There has been a lot of debate lately related to the Penguin and Panda updates from Google. Some of this debate has focused on link strategies, the quality of sites that you gain links from, and the anchor text used. There are other factors such as the age of a link, however, this is becoming less of an issue with Google showing a distinct preference for fresh content – you can’t have both, fresh content with old links.
Conversations often mention that Google doesn’t like to see every link being a keyword, yet this seems to be glossed over or totally ignored when discussing link strategies. Perhaps its time to revisit this particular issue in regard to inbound links. I have a vague recollection (I can’t seem to find the reference) to a Matt Cutts discussion from four or five years ago where he talked about “natural” anchor text.
The general gist of that conversation was that Google’s interpretation of a ‘natural link’ was one in which the business name, the site name, or the website URL where the actual anchor text. In recent weeks, there have been references from Google related to inbound links using anchor text that was not keyword specific. From an SEO perspective, keywords do help the search engines match a search term to a page. I wonder now how much help the search engines really need.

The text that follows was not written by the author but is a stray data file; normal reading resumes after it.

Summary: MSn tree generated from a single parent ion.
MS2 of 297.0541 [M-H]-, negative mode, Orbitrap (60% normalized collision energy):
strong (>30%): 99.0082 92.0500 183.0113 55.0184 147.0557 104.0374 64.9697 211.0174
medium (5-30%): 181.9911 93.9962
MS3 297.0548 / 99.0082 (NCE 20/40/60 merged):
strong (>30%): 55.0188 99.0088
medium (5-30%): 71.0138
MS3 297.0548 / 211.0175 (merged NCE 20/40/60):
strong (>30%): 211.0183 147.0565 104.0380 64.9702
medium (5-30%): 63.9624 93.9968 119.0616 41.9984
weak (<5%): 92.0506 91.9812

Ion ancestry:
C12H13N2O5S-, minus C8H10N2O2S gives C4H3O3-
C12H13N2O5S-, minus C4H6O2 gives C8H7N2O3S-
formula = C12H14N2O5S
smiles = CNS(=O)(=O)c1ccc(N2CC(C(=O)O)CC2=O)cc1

If we accept that a link from a quality site to one of your pages is a ‘vote’ of quality, does every link to that page need to include a keyword. Natural linking would see that a reasonable proportion of inbound links were more generic by nature and less keyword targeted. Google will already know what your page is about. That page has been indexed, and other inbound links will have helped to match your contents to search terms. Generic links help to build authority rather than raising any flags to Google that these links are in any way spammy.
Miranda Miller on Search Engine Watch made this observation back towards the end of March:
For example, an unnatural link profile for a flower shop might look like: 1,000 links with the brand name as the anchor text; 3,500 links using “buy flowers online”; 5,000 links using “order flowers online,” etc. You would expect more links to use the brand name as anchor text; large quantities of links using very specific, high search volume terms, even more than the name of the business, could be a red flag.
Are you constantly hunting links that are tightly keyword targeted, or are you using a diverse range of links including your brand, website name, or more generic terms? If not, it may be time to rethink your inbound link anchor text strategies.